The future of Mining
Drones are sweeping over the global mining industry
The future of mining will increasingly rely on the use of drones and automated systems, slashing costs while helping mining companies find and dig up more gold, silver and other metals and minerals.
Many mining companies around the world are aiming to integrate remote operations and monitoring centres into their operations. And in addition to improving safety and management of mining operations, the push for automation is consistently seen as a top priority for most mining companies. The reason for the use of drones, robots, driverless trucks, remote drilling and other areas of automation is obvious: they can dramatically slash the cost of exploration. Instead of using helicopters or a field crew to survey an area, for instance, a drone can do the same job at a fraction of the cost and also save a huge amount of time.
Automation continues to sweep over the global mining industry because it can “save lives, and also save time and save money,” Mehmet Kizil, associate professor and mining-engineering program leader at the University of Queensland in Australia said “The industry’s made a big jump in adopting this technology because the biggest cost in mining is labour.”
The miners that try to do it the ol’ fashioned way, with a pick and shovel, will be left in the dust. A few companies at the frontier of the new tech-craze in global gold and silver mining: Barrick Gold is a top gold miner, with gold producing assets in Argentina, Canada, Peru, the Dominican Republic and the United States. At the end of 2016, Barrick Gold had 86 million ounces of proven and probable gold reserves. Its core operations are located in Nevada, Peru, the Dominican Republic and Argentina. Barrick has been a pioneer in the use of new technologies, such as drones, that dramatically cut costs and improve safety.
“Drones become a standard practice”
Barrick first began using drones in 2012, an early adopter because it recognized the enormous advantages of that drones bring to bear on mining operations. Barrick uses drones at most of its mines, and at its Dominican Republic operation, it uses a drones every single day. “Everyone in the industry is realizing the value of drones. They’ll soon become a standard practice,” Iain Allen, Barrick Gold’s senior manager for mining information technology, told Inside Unmanned Systems in late 2016. “There’s just too much value not to have one.” Barrick first used drones to measure stockpiles, which was once a labour-intensive process using surveyors and GPS equipment that wasn’t all that accurate. But the gold mining company now has drones do all of that measuring, eliminating several weeks of work in one pass.
Not only would the surveyor manually scan the area, but then he would have to crunch the numbers on his own. Now a drone flies over an area, automatically uploads data to the cloud, and within hours it has a 3D model of the area it scanned – saving money, time and taking personnel out of harm’s way. Barrick was hit hard by the downturn in commodity prices over the past few years, and its production fell as a result. But it also managed to cut debt almost in half over the past half-decade through innovation and savings.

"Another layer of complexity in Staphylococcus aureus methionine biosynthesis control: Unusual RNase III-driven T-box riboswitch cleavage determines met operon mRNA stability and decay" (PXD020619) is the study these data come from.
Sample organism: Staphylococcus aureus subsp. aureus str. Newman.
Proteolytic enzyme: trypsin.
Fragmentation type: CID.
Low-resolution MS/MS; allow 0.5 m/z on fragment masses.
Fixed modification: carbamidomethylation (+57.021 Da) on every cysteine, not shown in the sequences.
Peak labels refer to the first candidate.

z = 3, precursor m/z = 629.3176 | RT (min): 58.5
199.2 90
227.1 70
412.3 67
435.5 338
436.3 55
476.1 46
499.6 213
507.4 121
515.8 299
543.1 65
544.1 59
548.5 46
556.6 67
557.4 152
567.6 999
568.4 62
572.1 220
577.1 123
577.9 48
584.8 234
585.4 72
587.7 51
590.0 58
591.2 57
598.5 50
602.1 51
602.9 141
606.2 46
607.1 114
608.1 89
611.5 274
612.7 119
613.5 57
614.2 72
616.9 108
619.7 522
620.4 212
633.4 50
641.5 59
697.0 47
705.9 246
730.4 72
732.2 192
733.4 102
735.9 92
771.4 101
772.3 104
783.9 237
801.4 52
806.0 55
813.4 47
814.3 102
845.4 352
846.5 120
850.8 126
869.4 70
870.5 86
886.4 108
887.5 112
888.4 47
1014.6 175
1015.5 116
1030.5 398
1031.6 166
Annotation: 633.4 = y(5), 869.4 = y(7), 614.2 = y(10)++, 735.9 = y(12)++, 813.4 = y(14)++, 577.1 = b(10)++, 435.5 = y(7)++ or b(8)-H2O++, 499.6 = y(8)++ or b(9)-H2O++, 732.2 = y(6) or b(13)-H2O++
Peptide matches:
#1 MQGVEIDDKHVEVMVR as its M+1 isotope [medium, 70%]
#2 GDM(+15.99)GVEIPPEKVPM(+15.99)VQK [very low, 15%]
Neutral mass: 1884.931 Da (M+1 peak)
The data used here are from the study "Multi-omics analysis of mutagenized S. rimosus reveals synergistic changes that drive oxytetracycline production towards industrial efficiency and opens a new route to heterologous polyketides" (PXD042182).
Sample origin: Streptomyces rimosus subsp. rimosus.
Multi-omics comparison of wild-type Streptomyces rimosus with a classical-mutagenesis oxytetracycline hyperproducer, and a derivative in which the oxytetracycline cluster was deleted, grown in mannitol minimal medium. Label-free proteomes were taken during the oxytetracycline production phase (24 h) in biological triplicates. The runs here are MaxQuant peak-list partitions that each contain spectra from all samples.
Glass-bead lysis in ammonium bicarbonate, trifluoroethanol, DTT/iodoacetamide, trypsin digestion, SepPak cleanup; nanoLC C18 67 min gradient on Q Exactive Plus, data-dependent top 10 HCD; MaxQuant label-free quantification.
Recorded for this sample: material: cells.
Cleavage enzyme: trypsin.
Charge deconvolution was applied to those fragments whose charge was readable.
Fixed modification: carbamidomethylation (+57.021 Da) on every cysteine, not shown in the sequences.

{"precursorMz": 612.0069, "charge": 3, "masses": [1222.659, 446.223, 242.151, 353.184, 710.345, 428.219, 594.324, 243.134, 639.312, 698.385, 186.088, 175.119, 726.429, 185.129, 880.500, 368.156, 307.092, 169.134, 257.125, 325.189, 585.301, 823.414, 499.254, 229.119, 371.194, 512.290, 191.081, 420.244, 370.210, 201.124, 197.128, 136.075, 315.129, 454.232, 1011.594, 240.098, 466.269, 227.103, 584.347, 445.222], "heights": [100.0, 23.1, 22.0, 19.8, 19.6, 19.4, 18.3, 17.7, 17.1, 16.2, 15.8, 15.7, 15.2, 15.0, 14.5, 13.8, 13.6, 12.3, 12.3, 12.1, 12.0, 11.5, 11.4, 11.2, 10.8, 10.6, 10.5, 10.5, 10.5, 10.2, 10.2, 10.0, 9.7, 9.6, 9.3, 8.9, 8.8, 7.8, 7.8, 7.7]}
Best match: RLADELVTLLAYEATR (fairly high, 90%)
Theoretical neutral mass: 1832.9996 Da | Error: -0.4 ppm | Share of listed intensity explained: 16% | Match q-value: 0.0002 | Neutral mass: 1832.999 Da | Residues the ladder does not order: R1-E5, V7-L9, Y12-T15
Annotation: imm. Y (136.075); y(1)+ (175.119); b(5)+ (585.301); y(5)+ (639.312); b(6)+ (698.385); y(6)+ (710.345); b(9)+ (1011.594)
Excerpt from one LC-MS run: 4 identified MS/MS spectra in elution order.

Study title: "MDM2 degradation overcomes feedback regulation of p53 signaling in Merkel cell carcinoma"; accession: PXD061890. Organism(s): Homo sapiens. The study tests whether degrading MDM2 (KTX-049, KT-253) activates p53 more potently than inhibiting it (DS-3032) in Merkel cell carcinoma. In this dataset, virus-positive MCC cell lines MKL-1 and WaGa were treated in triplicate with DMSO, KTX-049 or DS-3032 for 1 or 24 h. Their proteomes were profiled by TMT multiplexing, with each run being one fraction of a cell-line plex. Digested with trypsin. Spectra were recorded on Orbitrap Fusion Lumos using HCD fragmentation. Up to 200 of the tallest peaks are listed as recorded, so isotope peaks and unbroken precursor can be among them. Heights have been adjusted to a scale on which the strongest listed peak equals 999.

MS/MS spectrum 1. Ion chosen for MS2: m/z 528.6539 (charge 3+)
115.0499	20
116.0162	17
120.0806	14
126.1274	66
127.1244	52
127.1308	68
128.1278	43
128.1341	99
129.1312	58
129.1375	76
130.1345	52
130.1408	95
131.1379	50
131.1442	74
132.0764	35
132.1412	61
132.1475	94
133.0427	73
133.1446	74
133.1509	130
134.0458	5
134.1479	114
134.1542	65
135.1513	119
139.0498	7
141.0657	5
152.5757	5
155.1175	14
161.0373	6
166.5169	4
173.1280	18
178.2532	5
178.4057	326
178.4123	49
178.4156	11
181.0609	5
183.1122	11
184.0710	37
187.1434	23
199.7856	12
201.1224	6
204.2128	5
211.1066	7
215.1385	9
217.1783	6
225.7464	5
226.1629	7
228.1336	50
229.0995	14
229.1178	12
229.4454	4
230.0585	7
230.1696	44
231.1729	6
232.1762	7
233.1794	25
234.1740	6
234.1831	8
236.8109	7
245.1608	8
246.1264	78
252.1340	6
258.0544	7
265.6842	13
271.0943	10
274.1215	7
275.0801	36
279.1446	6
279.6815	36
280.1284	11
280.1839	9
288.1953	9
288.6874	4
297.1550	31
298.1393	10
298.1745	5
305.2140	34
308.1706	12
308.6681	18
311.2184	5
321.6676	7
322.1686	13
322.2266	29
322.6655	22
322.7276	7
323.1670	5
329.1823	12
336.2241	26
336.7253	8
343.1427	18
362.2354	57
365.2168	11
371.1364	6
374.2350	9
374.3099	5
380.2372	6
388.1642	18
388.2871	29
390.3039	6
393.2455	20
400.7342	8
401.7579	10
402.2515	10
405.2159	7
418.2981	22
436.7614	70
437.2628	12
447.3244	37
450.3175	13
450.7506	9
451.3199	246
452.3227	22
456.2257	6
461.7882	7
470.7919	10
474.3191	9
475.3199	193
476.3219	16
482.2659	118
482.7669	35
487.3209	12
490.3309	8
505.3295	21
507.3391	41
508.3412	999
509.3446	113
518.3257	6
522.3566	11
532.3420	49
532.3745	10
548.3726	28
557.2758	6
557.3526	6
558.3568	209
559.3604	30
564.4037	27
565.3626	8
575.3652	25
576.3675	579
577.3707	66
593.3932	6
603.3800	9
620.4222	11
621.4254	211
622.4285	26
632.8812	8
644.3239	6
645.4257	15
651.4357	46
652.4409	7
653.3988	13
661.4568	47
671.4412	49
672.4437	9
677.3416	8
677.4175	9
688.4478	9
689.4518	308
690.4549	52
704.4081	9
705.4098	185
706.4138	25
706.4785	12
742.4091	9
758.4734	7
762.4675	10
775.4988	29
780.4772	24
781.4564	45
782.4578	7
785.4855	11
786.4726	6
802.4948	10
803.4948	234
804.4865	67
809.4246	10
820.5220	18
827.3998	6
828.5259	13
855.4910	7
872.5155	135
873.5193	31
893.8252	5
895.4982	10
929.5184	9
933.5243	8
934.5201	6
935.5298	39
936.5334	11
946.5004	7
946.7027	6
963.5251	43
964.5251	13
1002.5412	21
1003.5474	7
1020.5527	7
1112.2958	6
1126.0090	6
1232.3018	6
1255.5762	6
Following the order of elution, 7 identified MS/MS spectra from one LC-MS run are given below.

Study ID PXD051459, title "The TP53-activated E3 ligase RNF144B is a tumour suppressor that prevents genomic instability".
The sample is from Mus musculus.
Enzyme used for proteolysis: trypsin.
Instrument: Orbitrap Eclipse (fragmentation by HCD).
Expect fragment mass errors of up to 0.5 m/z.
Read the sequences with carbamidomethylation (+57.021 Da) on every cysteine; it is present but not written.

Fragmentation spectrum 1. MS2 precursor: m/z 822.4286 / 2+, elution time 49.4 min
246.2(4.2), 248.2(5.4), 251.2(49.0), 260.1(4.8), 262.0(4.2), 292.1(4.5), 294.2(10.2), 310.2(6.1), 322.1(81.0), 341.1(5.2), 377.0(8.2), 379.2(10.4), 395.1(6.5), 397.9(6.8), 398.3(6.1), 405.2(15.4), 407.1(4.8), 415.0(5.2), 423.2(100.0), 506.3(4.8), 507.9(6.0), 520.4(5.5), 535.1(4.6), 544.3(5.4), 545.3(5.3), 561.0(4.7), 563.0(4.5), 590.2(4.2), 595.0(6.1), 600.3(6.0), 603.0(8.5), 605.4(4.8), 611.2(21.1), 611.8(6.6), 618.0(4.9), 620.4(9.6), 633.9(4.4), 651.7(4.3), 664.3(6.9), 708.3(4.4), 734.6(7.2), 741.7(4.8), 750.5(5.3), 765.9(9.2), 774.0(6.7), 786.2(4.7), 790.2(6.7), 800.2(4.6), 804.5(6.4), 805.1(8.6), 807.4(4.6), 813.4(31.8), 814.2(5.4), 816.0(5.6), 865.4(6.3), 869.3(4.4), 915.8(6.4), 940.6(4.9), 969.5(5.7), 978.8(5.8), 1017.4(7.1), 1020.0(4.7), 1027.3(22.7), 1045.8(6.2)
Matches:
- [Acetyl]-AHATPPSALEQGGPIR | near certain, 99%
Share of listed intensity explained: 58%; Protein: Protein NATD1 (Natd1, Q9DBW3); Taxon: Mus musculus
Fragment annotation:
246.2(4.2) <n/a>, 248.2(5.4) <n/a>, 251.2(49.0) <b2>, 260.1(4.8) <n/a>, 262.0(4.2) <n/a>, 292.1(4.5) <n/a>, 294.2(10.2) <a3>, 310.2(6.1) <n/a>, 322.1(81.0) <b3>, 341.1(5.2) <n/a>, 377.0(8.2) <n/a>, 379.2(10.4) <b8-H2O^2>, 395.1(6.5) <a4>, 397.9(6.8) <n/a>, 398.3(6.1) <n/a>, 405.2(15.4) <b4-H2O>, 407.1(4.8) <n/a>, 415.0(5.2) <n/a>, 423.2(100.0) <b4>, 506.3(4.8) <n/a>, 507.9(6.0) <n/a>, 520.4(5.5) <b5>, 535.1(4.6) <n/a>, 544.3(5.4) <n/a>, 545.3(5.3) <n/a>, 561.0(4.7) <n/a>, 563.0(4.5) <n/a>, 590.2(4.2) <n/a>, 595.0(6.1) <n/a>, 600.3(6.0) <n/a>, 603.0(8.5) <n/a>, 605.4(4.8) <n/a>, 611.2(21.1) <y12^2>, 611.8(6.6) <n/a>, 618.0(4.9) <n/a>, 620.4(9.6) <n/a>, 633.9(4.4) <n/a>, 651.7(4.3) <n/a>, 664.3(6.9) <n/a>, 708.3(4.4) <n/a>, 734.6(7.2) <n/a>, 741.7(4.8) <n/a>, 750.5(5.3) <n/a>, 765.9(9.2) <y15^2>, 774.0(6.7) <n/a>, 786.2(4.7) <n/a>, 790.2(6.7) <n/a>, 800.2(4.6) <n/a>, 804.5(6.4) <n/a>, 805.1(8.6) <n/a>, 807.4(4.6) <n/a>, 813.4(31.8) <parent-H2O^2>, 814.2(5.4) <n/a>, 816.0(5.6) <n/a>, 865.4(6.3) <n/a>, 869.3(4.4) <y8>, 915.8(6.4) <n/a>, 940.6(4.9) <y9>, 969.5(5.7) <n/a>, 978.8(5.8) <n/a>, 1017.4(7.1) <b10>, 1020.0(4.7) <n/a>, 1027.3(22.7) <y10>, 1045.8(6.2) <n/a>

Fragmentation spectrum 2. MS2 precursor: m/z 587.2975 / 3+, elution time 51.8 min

Hélicéo offers useful products in the field of mining
Heliceo is a French company that designs, manufactures and distributes innovative measurement tools for specialist surveyors and topographers. Specialising in geomatics, the company offers global photogrammetry solutions – aerial, terrestrial and aquatic – allowing 3D geo-referenced mapping. Totally automated, Heliceo offers products like the, multi-rotor and bathymetry drones, as well as terrestrial photogrammetry solutions, their GNSS RTK boards offering, autopilot, telemetry, archiving, communication, flight controller and avionics.
The RTK is a real technological concentrate, capable of detecting a 2-Euro coin at a flying height of 150 metres. The box is adaptable and can equip: Plane drones, with a wingspan of 1.5 to 3.5 metres, to survey up to 15 km² (flying endurance increased by 400% in comparison to multi-rotor drones). Hélicéo’s planes are capable of Vertical Take-Off and Landing (VTOL). Multi-rotor drones, designed to cover small and medium areas of less than 1.5 km². Their static flights perform measurement of cubic volumes, intervention in limited-space areas, indoor topographic studies, etc. The box is equipped with 2 GNSS systems (for navigation and for Trimble RTK measurements) and with a 24-million pixels camera, optimized by a calibration process develop FoxBathy.
Their “Dronebox” technology is scalable, patented and designed to equip both plane and multi-rotor UAS, as well as terrestrial photogrammetric and bathymetric UVS, this solution is a genuine technological kernel, concentrating 70% of the drones value. The perceived value of investment in their technology allows professionals to gain access to a seven measurement solution and can reduce the overall cost of purchase.
This article was published in the December 2017 issue of Mining World magazine.